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Tin Minstrel Bank - Type II
(A Rare Variation)

by Sy Schreckinger ANTIQUE TOY WORLD Magazine November, 2009

    HISTORY BOOKS RECOUNT the suffering and humiliation resulting from racial and anti-black sentiment, both in this country and abroad. III-will and hostility laid the foundations for the introduction of prejudicial art, literature, music, as well as various manufactured items. Children's playthings proved non-exempt, as evidenced in the world encompassing mechanical penny banks.
     The majority of examples of such penny banks were manufactured in the United States and Germany. The "Jolly Nigger Bank" (Figure 1) was the most popular example and, by far, the most abundantly produced in this country. The Tin "Minstrel Bank" (Figure 2) was Germany's version of "Jolly Nigger". The total number produced surpassed all other tinplate mechanical banks manufactured in that country, and by more than ten fold!
     There are a few variations of Tin "Minstrel Bank" and these pertain solely to exterior design graphics. One of these, seen in Figure 3, is our subject for discussion and a puzzle to be unraveled. Because of its remarkable resemblance to the most common example (Figure 2), it was thought to have been a creation of Saalheimer and Strauss Tin Works. Located in Nurnberg, Germany, then the center of European tinplate toy production, this firm was a prestigious and important manufacturer of tin toys, novelty items and mechanical banks.
     Figure 4 represents a page from a Saalheimer and Strauss wholesale catalog, circa 1923, in which their "Minstrel Bank" was featured. Imprinted below the minstrel's face is an instructive verse. Activation of the mechanical (Figure 2) is achieved by following these instructions: "Press the lever lightly, Watch my tongue appear, Save a penny nightly, Make your fortune here". Initially, the lever located at the side of the bank is thrust downward and held in position. A coin is then placed upon the minstrel's protruding tongue, as indicated in Figure 5. When the lever is released, the tongue and money recede into the bank. Deposits are retrieved by unlocking the square key-lock coin retainer underneath the base.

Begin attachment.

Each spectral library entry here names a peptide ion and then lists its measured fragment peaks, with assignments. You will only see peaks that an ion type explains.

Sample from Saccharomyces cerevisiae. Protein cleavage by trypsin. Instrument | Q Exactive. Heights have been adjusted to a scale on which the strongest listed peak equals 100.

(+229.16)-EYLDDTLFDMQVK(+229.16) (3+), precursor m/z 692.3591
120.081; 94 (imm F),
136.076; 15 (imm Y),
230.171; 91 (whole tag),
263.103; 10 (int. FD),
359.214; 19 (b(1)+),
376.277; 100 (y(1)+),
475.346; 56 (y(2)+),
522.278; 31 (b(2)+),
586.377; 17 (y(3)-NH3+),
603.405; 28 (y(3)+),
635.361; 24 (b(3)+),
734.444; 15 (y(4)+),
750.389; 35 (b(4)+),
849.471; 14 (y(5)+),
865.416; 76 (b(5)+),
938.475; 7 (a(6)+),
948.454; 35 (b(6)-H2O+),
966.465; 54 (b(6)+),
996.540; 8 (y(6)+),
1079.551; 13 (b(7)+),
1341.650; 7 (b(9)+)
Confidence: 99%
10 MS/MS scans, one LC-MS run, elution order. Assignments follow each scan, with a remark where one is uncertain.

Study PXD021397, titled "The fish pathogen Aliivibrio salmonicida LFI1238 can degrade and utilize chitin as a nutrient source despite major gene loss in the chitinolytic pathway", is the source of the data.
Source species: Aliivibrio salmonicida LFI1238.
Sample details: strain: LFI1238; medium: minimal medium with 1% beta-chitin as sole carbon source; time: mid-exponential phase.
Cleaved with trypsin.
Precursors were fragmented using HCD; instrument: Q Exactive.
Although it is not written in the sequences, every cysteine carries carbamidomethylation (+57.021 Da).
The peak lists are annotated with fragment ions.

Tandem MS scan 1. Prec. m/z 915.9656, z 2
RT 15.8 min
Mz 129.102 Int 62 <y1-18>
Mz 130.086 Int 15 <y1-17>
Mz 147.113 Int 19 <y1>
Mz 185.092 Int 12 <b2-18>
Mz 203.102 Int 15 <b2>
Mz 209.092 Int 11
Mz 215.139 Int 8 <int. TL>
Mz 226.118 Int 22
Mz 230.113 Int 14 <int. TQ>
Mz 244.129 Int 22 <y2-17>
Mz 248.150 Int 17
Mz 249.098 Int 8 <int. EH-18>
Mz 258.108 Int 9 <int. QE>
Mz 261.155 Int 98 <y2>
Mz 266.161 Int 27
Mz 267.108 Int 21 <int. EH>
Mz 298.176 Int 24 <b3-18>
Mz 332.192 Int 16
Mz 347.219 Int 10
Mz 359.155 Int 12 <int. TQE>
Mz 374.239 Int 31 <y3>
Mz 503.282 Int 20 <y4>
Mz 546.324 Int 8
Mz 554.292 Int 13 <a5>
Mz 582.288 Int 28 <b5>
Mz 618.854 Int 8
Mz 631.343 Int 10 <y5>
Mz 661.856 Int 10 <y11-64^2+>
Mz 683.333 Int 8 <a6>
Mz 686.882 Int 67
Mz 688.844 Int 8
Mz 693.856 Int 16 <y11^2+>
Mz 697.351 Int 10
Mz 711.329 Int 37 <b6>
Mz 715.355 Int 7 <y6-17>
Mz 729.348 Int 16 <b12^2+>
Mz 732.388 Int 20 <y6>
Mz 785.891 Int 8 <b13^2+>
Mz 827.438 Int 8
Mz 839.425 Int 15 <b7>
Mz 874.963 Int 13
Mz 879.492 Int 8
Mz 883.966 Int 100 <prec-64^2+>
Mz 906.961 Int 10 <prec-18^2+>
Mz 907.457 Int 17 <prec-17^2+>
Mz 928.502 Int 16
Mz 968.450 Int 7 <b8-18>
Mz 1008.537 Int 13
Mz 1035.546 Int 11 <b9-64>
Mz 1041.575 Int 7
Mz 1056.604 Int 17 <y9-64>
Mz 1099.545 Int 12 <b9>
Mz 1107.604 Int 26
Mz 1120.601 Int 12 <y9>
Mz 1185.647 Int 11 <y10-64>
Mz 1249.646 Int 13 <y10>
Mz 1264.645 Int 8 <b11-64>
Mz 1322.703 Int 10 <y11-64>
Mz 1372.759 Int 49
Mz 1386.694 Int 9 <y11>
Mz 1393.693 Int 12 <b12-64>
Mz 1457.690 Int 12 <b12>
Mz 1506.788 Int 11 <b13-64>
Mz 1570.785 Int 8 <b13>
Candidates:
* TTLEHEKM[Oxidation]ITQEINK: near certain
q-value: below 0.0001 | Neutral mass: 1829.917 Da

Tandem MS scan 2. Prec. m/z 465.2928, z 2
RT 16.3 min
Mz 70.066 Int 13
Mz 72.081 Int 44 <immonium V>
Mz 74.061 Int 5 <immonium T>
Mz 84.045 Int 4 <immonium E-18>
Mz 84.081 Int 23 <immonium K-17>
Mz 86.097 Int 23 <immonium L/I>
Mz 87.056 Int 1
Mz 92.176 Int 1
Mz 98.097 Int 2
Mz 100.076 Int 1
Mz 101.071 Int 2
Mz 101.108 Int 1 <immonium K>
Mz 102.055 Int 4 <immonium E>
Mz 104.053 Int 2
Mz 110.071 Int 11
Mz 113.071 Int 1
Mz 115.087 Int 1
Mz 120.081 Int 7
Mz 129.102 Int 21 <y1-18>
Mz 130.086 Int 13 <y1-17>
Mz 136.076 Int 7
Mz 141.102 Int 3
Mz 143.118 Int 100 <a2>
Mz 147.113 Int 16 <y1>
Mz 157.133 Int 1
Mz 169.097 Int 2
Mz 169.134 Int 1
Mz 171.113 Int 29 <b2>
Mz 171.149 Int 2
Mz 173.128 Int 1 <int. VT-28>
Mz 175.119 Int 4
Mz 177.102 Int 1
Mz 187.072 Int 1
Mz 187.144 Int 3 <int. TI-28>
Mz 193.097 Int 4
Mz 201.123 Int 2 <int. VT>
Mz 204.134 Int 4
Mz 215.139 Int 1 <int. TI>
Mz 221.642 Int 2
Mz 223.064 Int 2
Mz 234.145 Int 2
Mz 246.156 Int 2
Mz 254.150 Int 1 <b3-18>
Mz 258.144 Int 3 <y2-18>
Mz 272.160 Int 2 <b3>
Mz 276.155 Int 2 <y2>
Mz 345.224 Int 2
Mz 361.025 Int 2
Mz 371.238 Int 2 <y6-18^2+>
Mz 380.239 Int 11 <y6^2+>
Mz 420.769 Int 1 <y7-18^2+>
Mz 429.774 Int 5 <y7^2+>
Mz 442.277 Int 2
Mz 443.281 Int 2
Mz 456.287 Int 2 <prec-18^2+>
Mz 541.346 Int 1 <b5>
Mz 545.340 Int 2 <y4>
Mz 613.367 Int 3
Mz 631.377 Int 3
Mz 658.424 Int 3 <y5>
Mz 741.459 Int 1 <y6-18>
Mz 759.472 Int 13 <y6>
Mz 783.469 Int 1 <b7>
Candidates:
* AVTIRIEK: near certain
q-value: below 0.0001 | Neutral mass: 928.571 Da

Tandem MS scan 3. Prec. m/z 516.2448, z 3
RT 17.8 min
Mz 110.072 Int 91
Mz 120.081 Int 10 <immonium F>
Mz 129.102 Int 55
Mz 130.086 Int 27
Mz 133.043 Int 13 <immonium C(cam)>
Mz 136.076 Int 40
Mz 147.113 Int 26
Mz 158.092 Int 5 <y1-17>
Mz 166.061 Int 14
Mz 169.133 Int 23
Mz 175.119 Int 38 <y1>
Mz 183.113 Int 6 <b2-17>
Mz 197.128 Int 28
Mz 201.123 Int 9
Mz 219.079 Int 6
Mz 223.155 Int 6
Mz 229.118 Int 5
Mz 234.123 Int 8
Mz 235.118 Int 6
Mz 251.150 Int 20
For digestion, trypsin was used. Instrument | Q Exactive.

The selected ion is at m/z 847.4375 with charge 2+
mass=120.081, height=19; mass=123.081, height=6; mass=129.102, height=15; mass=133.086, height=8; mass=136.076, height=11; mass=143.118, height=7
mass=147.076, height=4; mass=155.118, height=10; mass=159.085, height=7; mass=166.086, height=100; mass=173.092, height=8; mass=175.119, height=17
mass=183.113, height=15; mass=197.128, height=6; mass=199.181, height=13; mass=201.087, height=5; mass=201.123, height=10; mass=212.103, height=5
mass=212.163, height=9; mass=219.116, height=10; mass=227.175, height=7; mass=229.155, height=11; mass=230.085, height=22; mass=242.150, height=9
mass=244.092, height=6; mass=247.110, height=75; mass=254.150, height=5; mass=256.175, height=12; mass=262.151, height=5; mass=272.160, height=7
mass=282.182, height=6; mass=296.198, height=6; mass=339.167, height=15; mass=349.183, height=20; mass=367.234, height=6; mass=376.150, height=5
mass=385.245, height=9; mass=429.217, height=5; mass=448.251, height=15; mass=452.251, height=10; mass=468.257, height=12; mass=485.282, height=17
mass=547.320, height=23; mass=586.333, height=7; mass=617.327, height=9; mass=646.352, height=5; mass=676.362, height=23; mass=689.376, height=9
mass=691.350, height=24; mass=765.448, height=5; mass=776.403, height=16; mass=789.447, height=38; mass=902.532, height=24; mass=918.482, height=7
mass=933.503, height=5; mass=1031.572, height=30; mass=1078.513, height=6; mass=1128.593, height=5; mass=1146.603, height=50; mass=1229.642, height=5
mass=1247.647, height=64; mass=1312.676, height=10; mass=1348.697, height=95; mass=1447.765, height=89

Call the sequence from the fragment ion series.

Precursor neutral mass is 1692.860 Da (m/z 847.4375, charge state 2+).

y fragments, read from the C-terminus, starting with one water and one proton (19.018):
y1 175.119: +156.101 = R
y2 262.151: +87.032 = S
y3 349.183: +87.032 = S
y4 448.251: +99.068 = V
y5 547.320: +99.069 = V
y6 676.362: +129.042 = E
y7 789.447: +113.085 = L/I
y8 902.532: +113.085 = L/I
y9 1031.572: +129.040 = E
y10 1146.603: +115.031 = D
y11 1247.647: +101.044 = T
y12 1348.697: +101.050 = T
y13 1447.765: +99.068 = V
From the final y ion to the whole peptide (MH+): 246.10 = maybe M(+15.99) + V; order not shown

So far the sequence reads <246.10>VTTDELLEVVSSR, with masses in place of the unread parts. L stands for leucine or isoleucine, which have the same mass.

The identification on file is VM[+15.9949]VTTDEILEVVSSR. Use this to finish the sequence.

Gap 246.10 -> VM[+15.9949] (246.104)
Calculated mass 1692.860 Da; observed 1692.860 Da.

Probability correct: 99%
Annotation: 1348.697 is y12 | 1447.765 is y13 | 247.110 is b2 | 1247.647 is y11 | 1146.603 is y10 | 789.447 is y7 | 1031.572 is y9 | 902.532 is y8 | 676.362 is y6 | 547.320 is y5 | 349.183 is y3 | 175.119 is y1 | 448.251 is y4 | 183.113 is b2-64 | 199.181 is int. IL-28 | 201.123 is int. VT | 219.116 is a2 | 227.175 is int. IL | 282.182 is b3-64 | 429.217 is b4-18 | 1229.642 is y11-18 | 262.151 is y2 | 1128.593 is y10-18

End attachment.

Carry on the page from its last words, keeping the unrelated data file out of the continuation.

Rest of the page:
With one exception, all variants of "Minstrel Bank" appear identical and operate in a similar manner. The exception is that the most common example, seen in Figure 2, and the scarcest example (Figure 3) do not exhibit a verse beneath the minstrel's face.
     The assumption of manufacture by Saalheimer and Strauss prevailed until recently when a fully intact, flat tinplate, lithographed sheet was discovered. It contained several images similar to those decorating the facade of the "Minstrel Bank" seen in Figure 3. Flat sheets of lithographed tinplate such as these are utilized by the toy manufacturer to be inserted into a die cutting, bending and assembling machine in order to create a finished mechanical bank.
     Interestingly, the following wordage had been imprinted upon the aforementioned tinplate sheet: "M.N.2 E. Sanchez 11 11 29 1.1.20 Ejemplases PLANTILLA Nrd 158-RICO S.A." This loosely translates as: Template Example, Number 158, Design Patent, E. Sanchez, on November 11, 1929, Rico, South America. (Author's note: It is merely an assumption on my part that the initials "S.A" represent "South America".)
     Unfortunately, with only limited information, and until additional factual data is uncovered, one can only offer assumptions and possibilities as to who might have actually manufactured the bank seen in Figure 3. Conceivably, Mr. Sanchez supplied Saalheimer and Strauss with the design graphics of his bank. The company, in turn, translated the images to lithographed tinplate sheets. These were utilized to create the completed mechanical banks, (Figure 3), which were then forwarded to Mr. Sanchez for distribution in his country. A second explanation may be that Mr. Sanchez himself had produced the mechanical after acquiring the tinplate bank-forming machinery from Saalheimer and Strauss.
     In sharp contrast to the common Saalheimer and Strauss "Minstrel Bank" (Figure 2), the E. Sanchez example is considered quite scarce, with few examples appearing in present day collections. Despite its fragile tinplate construction and diminutive size (i.e. Height: 6-7/8 inches. Width: 2-7/8 inches), the "Minstrel Bank", (Figure 3), is an extremely illusive, attractive and desirable addition to a mechanical bank collection.
     Acknowledgments: The superb example "Minstrel Bank" (Figure 2) was photographed from the collection of Steve and Marilyn Steckbeck.
     The superb example E. Sanchez "Minstrel Bank" (Figure 3) is in the collection of Bob Weiss.
 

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